Number of offenses committed online on the rise ({{commentsTotal}})


With the growth of e-commerce, the number of offenses committed online is on the rise. Prefect Kristian Jaani of the Estonian police’s North Prefecture said that the authorities received four to five notifications of fraud and fraudulent conduct every day.

This had so far caused financial damage of up to €3m a year, Jaani added. As e-commerce was a convenient way of shopping and thus increasingly popular, there was always a risk of getting cheated out of one’s money. Victims of e-commerce fraud could be found among buyers as much as sellers, Jaani said.

“Fake payment orders are common. The seller receives an e-mail that seems to confirm that money was paid, while in fact a swindler created a fake payment order and is cheating the seller, who sends out the merchandise,” Jaani explained.

Buyers don’t read contracts

According to Director General of the Consumer Protection Board Andres Sooniste, online fraud makes up between 20 and 30% of all complaints annually. The most common thing is that people don’t read the contracts they’re agreeing to or signing online.

“If people tick conditions or agree to points of a contract without having read the agreement, then this can lead to negative feedback in the long term,” Sooniste said. He added that this mostly occurred in connection with price manipulations and changing offers.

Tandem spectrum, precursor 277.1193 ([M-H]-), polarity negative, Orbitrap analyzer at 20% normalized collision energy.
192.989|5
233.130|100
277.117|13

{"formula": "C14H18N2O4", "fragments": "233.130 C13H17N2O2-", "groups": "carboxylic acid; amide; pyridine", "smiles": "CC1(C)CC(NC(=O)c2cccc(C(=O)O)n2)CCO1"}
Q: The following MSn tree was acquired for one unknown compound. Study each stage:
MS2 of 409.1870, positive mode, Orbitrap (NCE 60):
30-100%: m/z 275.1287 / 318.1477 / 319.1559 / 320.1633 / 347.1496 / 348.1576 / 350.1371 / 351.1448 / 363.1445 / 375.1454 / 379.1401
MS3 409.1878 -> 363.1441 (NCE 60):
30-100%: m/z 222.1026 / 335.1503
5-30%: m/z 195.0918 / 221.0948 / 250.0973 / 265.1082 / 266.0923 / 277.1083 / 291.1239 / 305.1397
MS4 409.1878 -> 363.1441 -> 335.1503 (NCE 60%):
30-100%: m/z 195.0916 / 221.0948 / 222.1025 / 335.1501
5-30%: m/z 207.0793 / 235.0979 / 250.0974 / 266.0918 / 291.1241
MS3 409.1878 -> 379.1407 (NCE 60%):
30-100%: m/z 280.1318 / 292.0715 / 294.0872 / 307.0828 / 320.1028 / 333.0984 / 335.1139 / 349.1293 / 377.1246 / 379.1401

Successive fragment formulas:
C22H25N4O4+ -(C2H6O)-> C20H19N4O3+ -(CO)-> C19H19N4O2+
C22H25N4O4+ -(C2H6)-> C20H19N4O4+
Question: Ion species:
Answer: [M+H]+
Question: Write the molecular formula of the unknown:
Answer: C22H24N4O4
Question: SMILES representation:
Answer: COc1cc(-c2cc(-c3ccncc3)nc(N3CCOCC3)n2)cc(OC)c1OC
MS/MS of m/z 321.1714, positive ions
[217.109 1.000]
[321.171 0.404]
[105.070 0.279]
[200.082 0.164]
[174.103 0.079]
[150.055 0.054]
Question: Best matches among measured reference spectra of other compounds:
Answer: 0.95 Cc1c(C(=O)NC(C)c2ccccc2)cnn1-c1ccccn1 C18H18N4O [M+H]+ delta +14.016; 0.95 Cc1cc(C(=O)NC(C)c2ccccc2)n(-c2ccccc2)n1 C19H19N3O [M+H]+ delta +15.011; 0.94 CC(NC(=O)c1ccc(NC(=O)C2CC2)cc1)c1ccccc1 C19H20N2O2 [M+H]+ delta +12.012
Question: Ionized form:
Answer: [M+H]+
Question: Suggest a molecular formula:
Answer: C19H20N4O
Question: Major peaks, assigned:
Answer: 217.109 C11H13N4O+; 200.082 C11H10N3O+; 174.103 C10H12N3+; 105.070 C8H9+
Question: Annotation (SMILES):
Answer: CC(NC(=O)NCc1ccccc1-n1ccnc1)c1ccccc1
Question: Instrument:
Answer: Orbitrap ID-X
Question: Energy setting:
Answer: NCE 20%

Jaani also stresses the importance of getting familiar with any agreement about to be entered into. If for example a smartphone performed an update, this always brought along lengthy contracts that needed to be agreed to in order to use the software, he said. But not many people actually went ahead and read these conditions before agreeing to them.

Difficult to help the victims

A lot of victims of online fraud turn to the police for help, but according to the prefect, the chance of actually getting money or merchandise back is generally small.

The Internet and its anonymity let the authorities only see a username and an IP address, Jaani said. It was very difficult to verify who was behind it and connect the case to a specific individual, he added.

Editor: Editor: Dario Cavegn

+{{cc.replyToName}} {{cc.body}}
No comments yet.
Logged in as {{user.alias}}. Log out
Login failed

Register user/reset password

Name needs to be fewer than 32 characters long
Comment needs to be fewer than 600 characters long

Independence Day: Estonia’s way into the future isn’t a race

There is a lack of connection between the Estonian state, and the people who live here. While it expects a lot of the state, Estonian society doesn’t seem ready to contribute, writes Viktor Trasberg.

Lotman: Security academy would be crucial Estonian identity point in Narva

In an opinion piece published by Eesti Päevaleht, Tallinn University professor Mihhail Lotman found it important to overcome the mental barrier separating Ida-Viru County from the rest of Estonia.